Technology and Intellectual Property / April 2022

Paradise Lost: No Copyright Protection for AI Works

Steven Thaler requested the United States Copyright Office to register a copyright in A Recent Entrance to Paradise, the artwork below.

He stated that the author of the work was “the Creativity Machine” and that he was the claimant in that he owned the machine.  The work was created by a computer algorithm running on the machine. The question the Copyright Office had to answer: Is a work created by artificial intelligence protectable as an original work of authorship under the US copyright laws?

The Copyright Office previously refused to register the work. Now, in a detailed response, it concluded that the artwork “lacked the required human authorship” necessary to be able to register the work because there was no “sufficient creative input or intervention by a human author”.

Thaler stated that the artwork was created without human input. He claimed that the Copyright Office’s refusal to register the work was unconstitutional, and that the Office already permits companies, which are not human beings, to register the works under the “work made for hire” doctrine.  Therefore, he claimed, there should be no bar to registering the work created by the Creativity Machine.

The Copyright Office noted that the Copyright Act protects “original works of authorship”. Although the term is very broad, it is not unlimited. Therefore, court cases have repeatedly rejected attempts to extend copyright protection to non-human creations such as:

  • A book “authored” by non-human spiritual beings, on the basis that “it is not creations of divine beings that the copyright laws were intended to protect”;
  • A photograph taken by a monkey;
  • A song naming the Holy Spirit as the author;
  • A “living garden”, on the basis that a garden owes its appearance to natural forces;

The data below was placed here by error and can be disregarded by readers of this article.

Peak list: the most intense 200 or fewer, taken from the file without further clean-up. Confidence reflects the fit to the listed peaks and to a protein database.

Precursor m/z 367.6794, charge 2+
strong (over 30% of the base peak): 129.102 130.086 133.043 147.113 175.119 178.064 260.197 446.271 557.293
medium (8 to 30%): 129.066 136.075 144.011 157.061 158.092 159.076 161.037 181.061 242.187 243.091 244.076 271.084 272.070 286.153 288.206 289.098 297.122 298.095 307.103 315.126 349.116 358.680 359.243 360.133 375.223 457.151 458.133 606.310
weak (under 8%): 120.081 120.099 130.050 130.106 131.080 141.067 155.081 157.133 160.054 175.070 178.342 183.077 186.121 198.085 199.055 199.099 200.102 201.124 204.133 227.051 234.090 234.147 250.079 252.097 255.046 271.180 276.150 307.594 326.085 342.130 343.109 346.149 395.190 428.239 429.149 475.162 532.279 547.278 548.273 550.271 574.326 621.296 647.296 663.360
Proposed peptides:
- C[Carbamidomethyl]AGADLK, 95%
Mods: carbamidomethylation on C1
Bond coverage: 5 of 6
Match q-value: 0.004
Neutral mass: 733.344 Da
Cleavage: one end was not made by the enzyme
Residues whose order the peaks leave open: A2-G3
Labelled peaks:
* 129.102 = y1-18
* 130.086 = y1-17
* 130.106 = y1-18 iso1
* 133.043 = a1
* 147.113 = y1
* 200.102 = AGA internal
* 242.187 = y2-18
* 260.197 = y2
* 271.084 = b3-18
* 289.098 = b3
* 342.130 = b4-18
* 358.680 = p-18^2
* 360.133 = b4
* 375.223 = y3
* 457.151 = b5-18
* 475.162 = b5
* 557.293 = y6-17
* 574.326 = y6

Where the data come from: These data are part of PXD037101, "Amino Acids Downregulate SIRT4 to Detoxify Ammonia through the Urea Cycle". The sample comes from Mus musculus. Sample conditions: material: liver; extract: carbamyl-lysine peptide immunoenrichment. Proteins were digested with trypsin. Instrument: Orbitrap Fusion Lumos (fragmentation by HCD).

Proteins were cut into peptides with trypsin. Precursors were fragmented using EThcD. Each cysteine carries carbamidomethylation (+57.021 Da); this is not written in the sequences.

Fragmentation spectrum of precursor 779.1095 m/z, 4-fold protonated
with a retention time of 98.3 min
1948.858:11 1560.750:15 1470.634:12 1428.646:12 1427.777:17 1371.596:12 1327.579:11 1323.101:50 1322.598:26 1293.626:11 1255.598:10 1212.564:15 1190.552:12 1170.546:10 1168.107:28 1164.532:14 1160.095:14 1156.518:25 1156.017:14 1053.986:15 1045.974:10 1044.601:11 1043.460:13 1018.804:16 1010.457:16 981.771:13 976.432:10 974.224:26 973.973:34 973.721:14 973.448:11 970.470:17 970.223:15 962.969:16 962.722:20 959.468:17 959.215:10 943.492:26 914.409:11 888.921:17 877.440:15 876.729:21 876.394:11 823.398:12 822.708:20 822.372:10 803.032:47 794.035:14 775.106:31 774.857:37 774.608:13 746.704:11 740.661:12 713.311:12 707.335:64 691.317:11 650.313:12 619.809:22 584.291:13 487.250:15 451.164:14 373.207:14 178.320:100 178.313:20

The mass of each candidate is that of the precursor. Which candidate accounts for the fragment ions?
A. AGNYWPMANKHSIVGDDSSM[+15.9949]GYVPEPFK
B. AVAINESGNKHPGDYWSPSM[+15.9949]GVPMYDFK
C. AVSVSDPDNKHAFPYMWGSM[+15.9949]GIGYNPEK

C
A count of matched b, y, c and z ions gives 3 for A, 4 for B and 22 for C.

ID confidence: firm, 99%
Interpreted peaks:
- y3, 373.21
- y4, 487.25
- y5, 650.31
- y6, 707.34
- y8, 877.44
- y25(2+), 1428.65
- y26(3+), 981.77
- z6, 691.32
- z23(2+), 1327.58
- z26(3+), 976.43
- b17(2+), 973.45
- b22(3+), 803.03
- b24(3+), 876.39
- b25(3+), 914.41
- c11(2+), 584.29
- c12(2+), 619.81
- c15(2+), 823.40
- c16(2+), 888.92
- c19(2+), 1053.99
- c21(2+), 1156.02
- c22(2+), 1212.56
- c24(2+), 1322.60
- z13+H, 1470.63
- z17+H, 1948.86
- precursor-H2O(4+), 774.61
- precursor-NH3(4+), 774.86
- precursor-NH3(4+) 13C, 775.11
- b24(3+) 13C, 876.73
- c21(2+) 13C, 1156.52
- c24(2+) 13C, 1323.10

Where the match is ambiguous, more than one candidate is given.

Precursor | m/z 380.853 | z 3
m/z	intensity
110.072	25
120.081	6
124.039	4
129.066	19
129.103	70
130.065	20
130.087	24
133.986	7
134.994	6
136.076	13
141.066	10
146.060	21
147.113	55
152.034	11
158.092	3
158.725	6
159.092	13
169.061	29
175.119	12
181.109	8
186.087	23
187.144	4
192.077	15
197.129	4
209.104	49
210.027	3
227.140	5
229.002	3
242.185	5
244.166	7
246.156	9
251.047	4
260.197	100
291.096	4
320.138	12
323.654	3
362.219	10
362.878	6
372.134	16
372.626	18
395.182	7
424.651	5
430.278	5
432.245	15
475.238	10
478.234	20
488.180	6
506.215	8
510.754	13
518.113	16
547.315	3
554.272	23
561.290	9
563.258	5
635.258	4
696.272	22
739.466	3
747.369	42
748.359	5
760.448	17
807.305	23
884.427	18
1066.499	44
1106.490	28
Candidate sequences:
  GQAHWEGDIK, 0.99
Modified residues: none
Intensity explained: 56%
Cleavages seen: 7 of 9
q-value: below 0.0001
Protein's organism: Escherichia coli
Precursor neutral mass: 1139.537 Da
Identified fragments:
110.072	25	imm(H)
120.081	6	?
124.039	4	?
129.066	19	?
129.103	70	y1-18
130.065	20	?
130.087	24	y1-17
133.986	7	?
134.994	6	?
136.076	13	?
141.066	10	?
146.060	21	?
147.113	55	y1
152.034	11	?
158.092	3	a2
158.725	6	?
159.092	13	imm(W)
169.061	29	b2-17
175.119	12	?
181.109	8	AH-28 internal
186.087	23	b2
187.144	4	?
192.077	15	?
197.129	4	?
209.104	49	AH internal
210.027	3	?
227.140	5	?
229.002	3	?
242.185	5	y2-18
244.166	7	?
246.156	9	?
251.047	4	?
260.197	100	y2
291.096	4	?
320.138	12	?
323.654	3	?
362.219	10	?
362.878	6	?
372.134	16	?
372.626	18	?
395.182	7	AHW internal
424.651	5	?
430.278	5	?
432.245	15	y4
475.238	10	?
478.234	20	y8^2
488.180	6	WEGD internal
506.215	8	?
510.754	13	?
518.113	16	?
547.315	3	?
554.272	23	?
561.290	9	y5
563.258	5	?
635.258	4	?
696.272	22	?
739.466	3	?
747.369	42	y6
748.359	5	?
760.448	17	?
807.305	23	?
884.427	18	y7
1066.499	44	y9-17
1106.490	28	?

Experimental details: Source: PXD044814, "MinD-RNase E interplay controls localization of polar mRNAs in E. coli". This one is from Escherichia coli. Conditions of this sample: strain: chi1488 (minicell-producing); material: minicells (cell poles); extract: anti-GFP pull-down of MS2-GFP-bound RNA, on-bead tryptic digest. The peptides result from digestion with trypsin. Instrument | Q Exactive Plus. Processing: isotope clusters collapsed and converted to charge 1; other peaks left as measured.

• Glass-in-glass sculptures of jellyfish, on the basis that a jellyfish swimming through nature is “the common heritage of humankind, and no artist may use copyright law to prevent others from depicting them”.

The Copyright Office stated that an author can, of course, use a device, such as a computer, to create copyrightable works. This was established as far back as 1884 by the US Supreme Court which determined, in a controversial case, that a photograph of playwright Oscar Wilde taken by a camera could be protected by copyright.

But the Copyright Office reiterated that there must, however, be human expression, and that is why the Compendium of US Copyright Office Practices notes that the following are not protectable by copyright:

  • A translation performed by a computer program that automatically converts text from one language into another without human intervention, because the conversion is merely a mechanical act;
  • Changes to preexisting sound recordings resulting purely from a mechanical process;
  • Choreography or pantomime which is not created by a human or designed to be performed by a human (and accordingly dances performed by animals, robots or machines are not protectable);
  • X-rays and medical imaging, since the resulting work does not have any human intervention.

Finally, on the “work made for hire” issue, the Copyright Office noted that it must be created as a result of a binding legal contract, and the “Creativity Machine” cannot enter binding legal contracts.

Implications and Conclusions
The key takeaway is that AI cannot be an “author” of a copyrightable work. This is particularly important because no US court to date has addressed this issue.

It is now clear that if you wish to register a work created by artificial intelligence, you must ensure that there is a human contribution to the creation. Accordingly, this could mean that NFT art projects generated by code might not be protectable, and AI-created music generated by devices cannot be protected.

The holding in the copyright arena is now consistent with that of a United States patent law case in 2021 which held that a computer using artificial intelligence cannot be listed as an inventor for a patent, and that only humans can be inventors of patentable inventions.

Accordingly, creators wishing to protect AI-created works and inventions should focus on other ways to protect their intellectual property, such as by entering into contractual restrictions.

Finally, of course, Congress could choose to amend the laws and permit AI to both be an author for purposes of copyright and an inventor for purposes of a patent.
We are certain this is not the last word on this subject!